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January 13, 2006

Enjoy the most important meal of the day at the trendiest spots in town

Chicago is a brunch city. I’ve lived in San Francisco, L.A., New York, London, and Rome, and none of them do brunch like Chicago does. On weekend mornings, rain or shine, freezing or just above freezing, hungry Chicagoans can be seen buzzing around the entrances of the city’s most popular brunch locales. People sit on curbs or amble through neighboring stores, patiently waiting—sometimes for over an hour—for a table at these well-worth-it spots:

Toast

2046 North Damen Avenue

746 West Webster Avenue

The Webster location of Toast, right by the DePaul Lincoln Park campus, is a small affair with tables too close together, yet it manages to be always packed, even mid-morning on a weekday (does nobody work or have class?). I’ve only ever had one thing at Toast: the mascarpone-stuffed French toast. The first time I went, I asked our intimidating waitress how the oatmeal was, trying to be as hip and nonchalant as she was. “Eh, it’s OK,” she replied. OK?! Taken aback by the reply and contemplating how many rules of waitress-diner etiquette she’d just broken, I laughed uncomfortably, quickly losing my edge. “Get the stuffed French toast,” she said. “It’s the best thing on the menu.” She turned to my family, all of whom had already ordered, and none of them the stuffed French toast. “Sorry, it is. Don’t worry, your stuff is alright.” So I ordered the stuffed French toast. She was right: It is quite amazing—especially with lots of syrup and a generous application of salt (I’m not kidding). I tried my family’s meals: crepes, eggs Benedict, non-stuffed French toast. They were alright.

Orange

75 West Harrison Street

3231 North Clark Street

Unlike many a trendy, one-word-name restaurant, Orange’s rhyme actually has some reason: When you walk in the door of the Harrison location (a five minute walk from the #6 CTA stop at Michigan and Congress), there is a huge juicing machine, behind which a hostess stands, taking your name down for the inevitable wait. Orange specializes in juice—and not just orange juice. Craving pear-lime-ginger juice? What about apple-carrot-grape? Orange is your place. I usually pass over the juice, though, for the bottomless cup of orange-infused coffee. Orange has a couple more surprises in store: a “pancake flight” that changes weekly with seasonal ingredients and themes, as well as a delicious combo of flavored rice and fruit known as “fruishi.” Orange is a little too loud, the tables a little too long for conversation, and the service a little too attentive (last time my waitress listed off her three favorite juices and told us the new juice guy’s affinity for ice). But the food is so good it’s hard to complain. I recommend the cinnamon roll pancakes and the green eggs and ham—a delicious pesto concoction. My friend Sarah swears by the chai tea French toast, but it’s a little too soggy for me. To each her own.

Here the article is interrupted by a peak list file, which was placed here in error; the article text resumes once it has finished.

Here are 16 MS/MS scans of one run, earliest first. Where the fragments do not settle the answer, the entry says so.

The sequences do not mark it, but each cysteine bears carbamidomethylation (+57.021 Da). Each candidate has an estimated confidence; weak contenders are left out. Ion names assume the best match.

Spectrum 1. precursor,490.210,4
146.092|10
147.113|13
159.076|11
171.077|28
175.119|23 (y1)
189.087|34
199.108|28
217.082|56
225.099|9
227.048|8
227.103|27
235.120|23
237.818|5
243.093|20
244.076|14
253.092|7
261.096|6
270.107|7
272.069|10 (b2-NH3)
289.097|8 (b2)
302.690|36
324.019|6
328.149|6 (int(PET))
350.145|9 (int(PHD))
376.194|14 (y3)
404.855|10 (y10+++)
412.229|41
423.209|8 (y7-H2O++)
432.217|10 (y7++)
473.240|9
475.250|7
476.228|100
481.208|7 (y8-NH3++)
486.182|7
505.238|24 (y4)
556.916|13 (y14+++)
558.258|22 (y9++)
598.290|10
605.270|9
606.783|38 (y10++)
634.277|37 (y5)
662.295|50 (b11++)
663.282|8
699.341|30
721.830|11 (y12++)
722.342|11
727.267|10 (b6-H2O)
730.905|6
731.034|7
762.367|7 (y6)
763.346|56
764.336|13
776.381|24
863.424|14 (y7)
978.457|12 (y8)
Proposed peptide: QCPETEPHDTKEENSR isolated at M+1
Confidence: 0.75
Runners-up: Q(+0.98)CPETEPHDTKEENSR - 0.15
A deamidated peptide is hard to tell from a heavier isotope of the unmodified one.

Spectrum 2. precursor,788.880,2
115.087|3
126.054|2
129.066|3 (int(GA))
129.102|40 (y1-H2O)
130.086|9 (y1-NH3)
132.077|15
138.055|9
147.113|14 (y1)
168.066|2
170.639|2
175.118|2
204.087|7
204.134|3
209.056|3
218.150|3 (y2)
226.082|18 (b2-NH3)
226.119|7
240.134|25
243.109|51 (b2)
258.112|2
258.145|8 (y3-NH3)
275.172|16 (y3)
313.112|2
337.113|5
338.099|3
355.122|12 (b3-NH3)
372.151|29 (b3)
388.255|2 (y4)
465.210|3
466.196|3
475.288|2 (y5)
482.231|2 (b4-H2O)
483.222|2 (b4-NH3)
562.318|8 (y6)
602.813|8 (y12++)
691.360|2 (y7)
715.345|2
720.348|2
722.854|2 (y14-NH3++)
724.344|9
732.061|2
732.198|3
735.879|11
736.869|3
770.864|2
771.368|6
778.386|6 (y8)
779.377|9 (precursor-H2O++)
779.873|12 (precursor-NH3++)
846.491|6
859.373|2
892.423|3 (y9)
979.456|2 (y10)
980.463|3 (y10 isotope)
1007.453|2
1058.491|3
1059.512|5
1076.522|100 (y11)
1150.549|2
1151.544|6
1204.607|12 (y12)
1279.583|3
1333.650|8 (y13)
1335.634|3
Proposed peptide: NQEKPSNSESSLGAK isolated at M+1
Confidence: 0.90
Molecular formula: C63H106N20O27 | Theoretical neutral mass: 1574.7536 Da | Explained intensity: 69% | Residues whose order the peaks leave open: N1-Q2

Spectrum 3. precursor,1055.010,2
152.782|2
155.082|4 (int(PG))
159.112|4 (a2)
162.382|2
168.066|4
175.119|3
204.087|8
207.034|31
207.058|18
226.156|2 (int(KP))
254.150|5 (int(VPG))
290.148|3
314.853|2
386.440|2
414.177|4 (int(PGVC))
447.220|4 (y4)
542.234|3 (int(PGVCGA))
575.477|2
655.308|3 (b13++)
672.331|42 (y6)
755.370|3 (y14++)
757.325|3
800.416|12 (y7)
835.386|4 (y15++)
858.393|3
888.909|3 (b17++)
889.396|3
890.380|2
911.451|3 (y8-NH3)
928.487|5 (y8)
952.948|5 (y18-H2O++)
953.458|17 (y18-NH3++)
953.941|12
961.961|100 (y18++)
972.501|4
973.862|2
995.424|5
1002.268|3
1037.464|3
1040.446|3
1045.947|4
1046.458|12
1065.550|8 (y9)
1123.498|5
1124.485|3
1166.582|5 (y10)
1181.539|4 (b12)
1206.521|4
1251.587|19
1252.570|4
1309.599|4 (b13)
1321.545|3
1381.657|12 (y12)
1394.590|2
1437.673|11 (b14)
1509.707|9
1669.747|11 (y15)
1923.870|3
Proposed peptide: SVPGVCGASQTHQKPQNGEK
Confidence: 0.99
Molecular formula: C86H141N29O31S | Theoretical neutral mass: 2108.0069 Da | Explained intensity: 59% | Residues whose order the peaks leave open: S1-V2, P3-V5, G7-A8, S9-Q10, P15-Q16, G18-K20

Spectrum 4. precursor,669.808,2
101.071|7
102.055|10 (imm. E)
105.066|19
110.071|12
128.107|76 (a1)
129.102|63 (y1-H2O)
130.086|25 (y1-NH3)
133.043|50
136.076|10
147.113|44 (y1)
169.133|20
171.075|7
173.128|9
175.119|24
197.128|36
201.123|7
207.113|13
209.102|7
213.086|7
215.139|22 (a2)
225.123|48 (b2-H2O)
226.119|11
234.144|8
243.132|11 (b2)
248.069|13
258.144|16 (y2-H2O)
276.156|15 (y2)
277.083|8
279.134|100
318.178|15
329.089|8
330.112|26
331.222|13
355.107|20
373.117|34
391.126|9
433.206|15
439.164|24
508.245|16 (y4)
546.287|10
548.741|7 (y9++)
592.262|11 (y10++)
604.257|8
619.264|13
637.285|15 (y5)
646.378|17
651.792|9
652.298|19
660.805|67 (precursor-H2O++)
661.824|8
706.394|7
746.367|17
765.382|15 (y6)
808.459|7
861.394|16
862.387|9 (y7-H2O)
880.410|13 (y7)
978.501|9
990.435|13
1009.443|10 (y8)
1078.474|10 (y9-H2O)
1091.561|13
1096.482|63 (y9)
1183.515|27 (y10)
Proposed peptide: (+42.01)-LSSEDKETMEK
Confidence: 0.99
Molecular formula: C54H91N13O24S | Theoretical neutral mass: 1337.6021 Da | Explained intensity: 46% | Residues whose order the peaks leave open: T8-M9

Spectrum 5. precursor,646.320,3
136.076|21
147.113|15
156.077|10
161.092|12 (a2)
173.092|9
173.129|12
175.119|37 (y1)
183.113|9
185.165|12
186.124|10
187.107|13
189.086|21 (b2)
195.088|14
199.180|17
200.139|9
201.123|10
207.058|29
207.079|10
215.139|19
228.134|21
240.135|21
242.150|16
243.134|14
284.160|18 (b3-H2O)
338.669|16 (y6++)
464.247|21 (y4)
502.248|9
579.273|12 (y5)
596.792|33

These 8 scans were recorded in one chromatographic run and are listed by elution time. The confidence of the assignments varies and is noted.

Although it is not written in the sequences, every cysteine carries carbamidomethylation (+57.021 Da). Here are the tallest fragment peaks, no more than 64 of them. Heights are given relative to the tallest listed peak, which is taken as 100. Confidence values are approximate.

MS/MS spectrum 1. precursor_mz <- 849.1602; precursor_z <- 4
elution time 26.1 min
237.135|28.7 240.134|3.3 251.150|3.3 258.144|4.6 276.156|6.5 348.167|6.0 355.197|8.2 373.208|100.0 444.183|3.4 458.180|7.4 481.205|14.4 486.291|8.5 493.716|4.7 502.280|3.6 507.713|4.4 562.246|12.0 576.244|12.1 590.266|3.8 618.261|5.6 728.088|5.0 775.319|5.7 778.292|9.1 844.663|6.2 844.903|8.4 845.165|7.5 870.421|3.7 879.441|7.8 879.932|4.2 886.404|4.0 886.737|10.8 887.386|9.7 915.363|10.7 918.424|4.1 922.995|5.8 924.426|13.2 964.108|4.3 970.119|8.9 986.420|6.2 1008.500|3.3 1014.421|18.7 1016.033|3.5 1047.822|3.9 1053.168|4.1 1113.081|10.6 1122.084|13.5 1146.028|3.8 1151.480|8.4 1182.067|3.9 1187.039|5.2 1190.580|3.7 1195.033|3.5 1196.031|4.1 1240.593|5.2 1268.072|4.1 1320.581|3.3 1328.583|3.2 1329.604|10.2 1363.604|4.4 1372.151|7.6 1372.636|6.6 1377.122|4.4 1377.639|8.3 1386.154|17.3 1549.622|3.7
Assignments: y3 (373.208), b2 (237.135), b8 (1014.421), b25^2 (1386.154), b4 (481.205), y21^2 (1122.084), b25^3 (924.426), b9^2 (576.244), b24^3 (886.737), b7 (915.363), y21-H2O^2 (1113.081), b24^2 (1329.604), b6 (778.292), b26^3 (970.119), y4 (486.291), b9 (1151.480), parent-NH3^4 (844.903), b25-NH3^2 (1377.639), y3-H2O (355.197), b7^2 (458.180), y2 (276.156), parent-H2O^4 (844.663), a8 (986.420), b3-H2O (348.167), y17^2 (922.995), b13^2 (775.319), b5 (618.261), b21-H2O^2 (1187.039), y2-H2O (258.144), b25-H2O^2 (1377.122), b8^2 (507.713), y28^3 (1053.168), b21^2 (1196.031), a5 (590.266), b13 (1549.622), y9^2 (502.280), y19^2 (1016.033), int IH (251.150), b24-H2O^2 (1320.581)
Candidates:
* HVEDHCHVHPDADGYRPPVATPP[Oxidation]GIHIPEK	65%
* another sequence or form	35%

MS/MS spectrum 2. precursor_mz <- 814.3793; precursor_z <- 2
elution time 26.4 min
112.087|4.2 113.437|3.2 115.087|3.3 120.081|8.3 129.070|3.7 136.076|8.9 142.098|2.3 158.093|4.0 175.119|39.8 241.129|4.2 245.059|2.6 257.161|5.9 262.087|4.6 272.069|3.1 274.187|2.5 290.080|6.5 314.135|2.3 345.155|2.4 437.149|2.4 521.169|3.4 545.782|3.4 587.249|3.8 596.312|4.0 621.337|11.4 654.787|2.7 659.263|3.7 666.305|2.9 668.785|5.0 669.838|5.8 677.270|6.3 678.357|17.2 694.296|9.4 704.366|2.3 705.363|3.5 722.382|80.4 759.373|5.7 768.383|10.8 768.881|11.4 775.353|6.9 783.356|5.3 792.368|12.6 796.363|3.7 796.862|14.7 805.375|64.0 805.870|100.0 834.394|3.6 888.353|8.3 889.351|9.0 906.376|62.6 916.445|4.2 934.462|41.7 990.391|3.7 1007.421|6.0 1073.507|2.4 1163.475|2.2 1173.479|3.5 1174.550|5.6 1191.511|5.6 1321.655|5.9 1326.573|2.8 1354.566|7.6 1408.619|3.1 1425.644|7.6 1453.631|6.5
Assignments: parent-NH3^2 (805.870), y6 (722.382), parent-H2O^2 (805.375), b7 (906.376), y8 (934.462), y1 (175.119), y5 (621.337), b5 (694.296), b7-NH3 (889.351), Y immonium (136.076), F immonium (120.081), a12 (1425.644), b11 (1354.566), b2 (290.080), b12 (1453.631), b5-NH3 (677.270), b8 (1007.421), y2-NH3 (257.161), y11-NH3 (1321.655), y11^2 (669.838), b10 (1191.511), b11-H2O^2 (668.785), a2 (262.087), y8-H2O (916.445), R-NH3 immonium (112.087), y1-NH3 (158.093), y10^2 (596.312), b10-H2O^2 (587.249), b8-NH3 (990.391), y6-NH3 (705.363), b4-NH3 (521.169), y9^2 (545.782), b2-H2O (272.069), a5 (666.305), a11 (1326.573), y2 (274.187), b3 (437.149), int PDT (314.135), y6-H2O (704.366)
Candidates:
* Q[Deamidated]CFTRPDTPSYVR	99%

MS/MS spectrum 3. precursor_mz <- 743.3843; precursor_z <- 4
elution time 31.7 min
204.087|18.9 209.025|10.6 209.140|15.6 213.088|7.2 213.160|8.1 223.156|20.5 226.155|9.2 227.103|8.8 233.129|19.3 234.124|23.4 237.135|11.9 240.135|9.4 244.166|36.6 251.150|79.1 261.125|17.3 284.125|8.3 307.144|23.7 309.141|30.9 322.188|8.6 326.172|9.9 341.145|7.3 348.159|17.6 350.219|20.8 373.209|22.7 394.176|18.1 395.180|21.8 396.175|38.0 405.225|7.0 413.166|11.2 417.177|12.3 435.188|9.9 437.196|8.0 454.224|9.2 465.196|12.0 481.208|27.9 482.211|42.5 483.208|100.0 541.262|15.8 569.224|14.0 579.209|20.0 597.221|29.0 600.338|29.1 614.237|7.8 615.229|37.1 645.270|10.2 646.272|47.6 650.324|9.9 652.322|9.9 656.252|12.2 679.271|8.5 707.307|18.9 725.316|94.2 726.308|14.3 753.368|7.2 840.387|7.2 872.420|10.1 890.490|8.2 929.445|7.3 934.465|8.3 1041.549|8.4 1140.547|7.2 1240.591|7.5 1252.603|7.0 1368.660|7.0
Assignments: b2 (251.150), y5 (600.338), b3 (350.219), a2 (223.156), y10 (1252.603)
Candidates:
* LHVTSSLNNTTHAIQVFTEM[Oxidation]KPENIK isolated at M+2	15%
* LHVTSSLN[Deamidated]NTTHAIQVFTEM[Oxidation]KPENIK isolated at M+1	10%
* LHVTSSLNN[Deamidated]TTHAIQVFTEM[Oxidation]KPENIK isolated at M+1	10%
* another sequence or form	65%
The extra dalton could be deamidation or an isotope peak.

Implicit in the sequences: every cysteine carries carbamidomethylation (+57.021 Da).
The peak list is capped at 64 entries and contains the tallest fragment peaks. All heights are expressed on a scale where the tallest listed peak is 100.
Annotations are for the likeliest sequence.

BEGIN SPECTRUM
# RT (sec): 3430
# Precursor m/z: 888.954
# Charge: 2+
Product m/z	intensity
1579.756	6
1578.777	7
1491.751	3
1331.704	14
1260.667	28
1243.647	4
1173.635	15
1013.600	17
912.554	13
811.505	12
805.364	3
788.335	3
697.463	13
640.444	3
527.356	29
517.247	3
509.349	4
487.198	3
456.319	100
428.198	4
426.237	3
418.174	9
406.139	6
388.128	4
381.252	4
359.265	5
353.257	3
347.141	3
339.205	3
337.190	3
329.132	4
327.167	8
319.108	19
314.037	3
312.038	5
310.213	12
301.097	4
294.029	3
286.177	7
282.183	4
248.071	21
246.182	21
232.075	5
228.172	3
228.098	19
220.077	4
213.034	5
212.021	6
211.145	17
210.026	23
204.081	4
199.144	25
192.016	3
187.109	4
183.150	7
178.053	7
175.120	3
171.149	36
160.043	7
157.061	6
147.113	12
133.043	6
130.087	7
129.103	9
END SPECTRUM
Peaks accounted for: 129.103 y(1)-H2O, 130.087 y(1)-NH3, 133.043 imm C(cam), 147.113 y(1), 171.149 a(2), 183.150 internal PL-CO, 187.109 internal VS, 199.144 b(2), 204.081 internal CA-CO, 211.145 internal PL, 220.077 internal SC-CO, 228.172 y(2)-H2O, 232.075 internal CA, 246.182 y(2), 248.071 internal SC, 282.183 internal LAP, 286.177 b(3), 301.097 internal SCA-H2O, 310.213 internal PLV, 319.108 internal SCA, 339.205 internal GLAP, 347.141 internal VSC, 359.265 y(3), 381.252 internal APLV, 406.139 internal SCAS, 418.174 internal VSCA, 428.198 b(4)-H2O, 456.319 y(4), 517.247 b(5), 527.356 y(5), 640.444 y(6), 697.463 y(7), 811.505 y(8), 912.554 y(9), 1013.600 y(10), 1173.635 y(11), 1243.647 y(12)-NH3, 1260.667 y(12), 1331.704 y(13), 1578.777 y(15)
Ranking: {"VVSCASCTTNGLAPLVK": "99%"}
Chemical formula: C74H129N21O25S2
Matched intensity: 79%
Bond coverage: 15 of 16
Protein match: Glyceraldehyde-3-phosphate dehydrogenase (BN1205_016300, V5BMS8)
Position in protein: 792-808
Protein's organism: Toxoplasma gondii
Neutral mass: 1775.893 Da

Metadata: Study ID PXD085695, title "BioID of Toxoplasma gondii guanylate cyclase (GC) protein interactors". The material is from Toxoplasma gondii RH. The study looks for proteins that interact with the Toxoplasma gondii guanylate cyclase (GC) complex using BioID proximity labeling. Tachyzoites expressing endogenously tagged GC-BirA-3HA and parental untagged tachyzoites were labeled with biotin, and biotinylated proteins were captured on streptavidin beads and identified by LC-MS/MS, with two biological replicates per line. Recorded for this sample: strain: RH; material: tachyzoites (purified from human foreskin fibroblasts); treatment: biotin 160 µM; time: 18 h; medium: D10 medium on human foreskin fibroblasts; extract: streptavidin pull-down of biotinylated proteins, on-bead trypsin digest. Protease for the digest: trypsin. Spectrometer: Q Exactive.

The Bongo Room

1152 South Wabash Avenue

1470 North Milwaukee Avenue

I recommend going to the Bongo Room on a weekday if you can. You avoid the brutal wait, and although you miss out on the weekend brunch specialties (like chocolate tower French toast), you can still get the best thing on the menu—the pancakes. Although the pancake choices change seasonally, there are always a couple of fruit-filled pancakes with homemade butter. Last spring there were lemon-blueberry pancakes with brown sugar–ginger butter; right now there are blueberry-buckwheat pancakes with honey-Butterfinger butter and cranberry-corn pancakes with peanut-toffee butter. Pause for drool collection. Now the pancakes themselves are quite good, but the butters are the real draw—they’re outrageous. They are in fact as good as they sound. I’d never been tempted before to get a doggie bag just for a slab of butter. To be fair, I love butter, in all its infinite forms. I used to eat chunks of it whole as a kid (not anymore, I swear). But even my friend Sara (a different one), who avoids butter at all costs, can’t get enough of the stuff. They are so good. You must go. You must try. For those of you who prefer the savory for brunch, the breakfast burrito is excellent. You can also build your own omelet with a plethora of different cheeses, meats, and veggies.

What have we learned? I have lots of friends named Sara(h). I like to salt my French toast. (My pancakes too. Shhh.) It is trendy to have two locations for your breakfast spot—the first listed is the easier location to get to from the U of C. Chicago does brunch well. It is well worth it to venture out of Hyde Park once in awhile for some good breakfast food. Your Kant can wait. I promise. Up next—I’m looking for the best hot chocolate in Chicago.

Have a culinary suggestion for Jane? Send an e-mail to jlopes@uchicago.edu